This blog, Life Less Plastic, has been an invaluable resource to me.

I'm trying not to stress myself out about this while I'm still figuring out what works for me and us as a couple. It also stresses me out thinking of people in general and people I know who don't care about this and continue to buy and toss. We are friends with a certain group of people we see regularly a few times a week; they don't recycle, drink HFCS, drink milk, eat conventional red meat, don't buy local, live in the suburbs- they don't embrace any of our lifestyle values. And I know it's unrealistic to stop using plastic and disposable items completely. I'm not ready to rethink toilet paper, feminine products, medical supplies, or floss just yet. Hopefully both companies and consumers will get on board and opt for greener and safer packaging. I just think the costs of rampant plastic usage, both hidden and open, are too great. Now, this isn't some personal passion of mine and I don't spend the majority of my time mulling over these issues. I know I can be a more responsible steward while figuring out how to live my life. And the real issue for me may be the 1st R: reduce. I love stuff. I love researching it, buying it, and using it. B made the point that he uses everything he buys, while I use one thing at a time and leave everything else untouched. This was in light of the new jacket I bought (it was more on sale), as if I needed any more. It's true that I tend to turn towards materialism when I am bored or anxious. Gotta work on that.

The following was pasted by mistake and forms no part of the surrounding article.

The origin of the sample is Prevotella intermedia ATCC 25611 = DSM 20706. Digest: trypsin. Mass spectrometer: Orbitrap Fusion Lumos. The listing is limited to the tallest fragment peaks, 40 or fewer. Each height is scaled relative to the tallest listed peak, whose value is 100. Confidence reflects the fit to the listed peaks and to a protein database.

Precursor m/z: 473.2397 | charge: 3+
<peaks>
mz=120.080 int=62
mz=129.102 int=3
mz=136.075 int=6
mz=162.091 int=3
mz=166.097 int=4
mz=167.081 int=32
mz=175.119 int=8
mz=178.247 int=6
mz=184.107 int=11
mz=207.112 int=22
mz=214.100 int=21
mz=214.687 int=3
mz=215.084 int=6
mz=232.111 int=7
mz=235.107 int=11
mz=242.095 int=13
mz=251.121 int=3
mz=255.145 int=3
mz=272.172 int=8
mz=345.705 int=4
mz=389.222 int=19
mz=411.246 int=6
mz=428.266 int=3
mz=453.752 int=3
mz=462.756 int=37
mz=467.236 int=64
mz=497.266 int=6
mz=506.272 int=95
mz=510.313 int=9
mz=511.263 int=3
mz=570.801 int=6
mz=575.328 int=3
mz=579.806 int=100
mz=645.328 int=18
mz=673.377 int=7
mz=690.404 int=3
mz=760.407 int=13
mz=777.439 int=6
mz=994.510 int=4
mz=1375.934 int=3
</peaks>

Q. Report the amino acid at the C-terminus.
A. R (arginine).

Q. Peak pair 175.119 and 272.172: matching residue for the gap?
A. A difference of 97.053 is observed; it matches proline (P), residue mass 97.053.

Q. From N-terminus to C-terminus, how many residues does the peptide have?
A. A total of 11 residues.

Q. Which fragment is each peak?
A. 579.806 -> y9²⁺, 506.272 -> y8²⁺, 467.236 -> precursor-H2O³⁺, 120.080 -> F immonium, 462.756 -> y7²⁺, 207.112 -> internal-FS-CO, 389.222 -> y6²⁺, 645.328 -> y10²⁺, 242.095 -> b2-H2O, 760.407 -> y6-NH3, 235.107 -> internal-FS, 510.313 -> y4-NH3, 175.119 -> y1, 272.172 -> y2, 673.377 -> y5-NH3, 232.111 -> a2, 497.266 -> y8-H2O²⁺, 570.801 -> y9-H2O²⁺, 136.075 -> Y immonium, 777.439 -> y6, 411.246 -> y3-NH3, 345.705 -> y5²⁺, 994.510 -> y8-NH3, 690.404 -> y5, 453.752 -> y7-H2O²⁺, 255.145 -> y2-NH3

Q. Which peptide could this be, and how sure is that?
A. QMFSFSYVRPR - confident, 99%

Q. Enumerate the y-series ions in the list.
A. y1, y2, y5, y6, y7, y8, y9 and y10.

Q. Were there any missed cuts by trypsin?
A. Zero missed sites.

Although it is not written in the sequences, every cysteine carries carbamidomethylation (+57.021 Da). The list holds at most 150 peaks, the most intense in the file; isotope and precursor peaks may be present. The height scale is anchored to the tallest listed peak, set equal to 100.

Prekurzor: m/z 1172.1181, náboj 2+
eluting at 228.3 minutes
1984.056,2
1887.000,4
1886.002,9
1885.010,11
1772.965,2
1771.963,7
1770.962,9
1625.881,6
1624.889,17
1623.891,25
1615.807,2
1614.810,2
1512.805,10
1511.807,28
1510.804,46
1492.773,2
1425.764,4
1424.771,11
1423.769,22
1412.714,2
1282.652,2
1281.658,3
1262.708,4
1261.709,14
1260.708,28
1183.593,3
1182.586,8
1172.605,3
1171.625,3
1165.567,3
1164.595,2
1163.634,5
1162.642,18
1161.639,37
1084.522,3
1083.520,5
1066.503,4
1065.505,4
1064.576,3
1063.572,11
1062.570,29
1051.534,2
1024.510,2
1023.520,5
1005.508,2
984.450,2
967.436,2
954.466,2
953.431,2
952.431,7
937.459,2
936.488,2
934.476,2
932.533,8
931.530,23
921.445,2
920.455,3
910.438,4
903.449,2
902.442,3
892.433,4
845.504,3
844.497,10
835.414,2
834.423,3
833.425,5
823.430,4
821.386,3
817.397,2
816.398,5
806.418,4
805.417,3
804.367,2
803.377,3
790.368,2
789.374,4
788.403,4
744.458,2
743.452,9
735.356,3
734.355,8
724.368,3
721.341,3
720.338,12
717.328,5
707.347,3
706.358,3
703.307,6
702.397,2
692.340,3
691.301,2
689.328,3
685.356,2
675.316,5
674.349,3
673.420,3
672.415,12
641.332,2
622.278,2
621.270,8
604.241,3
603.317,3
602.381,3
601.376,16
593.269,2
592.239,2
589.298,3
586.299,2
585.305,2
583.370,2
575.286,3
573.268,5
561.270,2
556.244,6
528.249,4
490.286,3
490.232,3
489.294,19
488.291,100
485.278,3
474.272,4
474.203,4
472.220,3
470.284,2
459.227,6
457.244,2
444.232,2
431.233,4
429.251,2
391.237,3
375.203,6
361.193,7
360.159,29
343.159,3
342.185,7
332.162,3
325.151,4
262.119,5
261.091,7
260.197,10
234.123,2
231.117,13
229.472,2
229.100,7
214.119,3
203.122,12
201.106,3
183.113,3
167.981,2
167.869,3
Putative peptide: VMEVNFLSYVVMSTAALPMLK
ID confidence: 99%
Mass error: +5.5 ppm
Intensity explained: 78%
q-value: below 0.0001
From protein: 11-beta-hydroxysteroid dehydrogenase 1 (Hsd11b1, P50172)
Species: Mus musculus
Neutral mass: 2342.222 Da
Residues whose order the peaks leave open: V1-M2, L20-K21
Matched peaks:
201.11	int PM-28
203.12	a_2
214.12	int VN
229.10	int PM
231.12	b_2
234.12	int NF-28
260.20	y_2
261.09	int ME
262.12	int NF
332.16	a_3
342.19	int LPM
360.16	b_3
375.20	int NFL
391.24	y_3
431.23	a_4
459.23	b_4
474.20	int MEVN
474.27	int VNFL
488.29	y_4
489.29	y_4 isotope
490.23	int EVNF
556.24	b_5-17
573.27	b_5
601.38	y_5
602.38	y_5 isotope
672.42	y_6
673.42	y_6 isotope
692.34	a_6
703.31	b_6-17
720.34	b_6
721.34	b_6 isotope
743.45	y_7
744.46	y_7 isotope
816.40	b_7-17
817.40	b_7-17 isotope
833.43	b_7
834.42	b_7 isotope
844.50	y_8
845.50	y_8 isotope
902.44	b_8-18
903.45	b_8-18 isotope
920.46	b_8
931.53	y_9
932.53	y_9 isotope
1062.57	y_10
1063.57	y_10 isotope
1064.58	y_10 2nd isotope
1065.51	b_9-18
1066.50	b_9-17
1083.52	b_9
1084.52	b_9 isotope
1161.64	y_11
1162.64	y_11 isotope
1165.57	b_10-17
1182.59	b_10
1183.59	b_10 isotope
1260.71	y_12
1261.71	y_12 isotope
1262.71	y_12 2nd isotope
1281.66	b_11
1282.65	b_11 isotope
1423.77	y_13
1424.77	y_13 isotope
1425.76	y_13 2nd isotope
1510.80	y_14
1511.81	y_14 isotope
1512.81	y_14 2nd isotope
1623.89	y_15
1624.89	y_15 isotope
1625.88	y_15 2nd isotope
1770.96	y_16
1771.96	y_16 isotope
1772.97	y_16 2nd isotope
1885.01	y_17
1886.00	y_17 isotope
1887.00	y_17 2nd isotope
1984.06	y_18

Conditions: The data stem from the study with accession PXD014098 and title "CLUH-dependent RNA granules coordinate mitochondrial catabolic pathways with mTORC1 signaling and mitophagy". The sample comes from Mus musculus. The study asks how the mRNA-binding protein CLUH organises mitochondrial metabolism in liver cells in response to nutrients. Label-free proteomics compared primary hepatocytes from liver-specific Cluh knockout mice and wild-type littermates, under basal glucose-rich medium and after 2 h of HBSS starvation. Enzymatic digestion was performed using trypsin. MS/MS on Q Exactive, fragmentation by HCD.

SuzyFormager said...

As far as trash bags are concerned, we actually opt not to use reusable shopping bags most of the time and instead reuse paper shopping bags in place of plastic trash bags. Obviously you have to be a little more careful about getting rid of any excess liquid before trashing something. Not sure if this is the most environmentally friendly choice or not, but it's free and not plastic, so I'm sticking with it until someone gives me a good reason to change. This probably works best if you buy minimal packaged foods and have correspondingly minimal trash, although so much of food packaging can be recycled these days, so that's going into a different container (a bucket in our case) anyway. I think we use about two paper grocery bags/ week for our trash.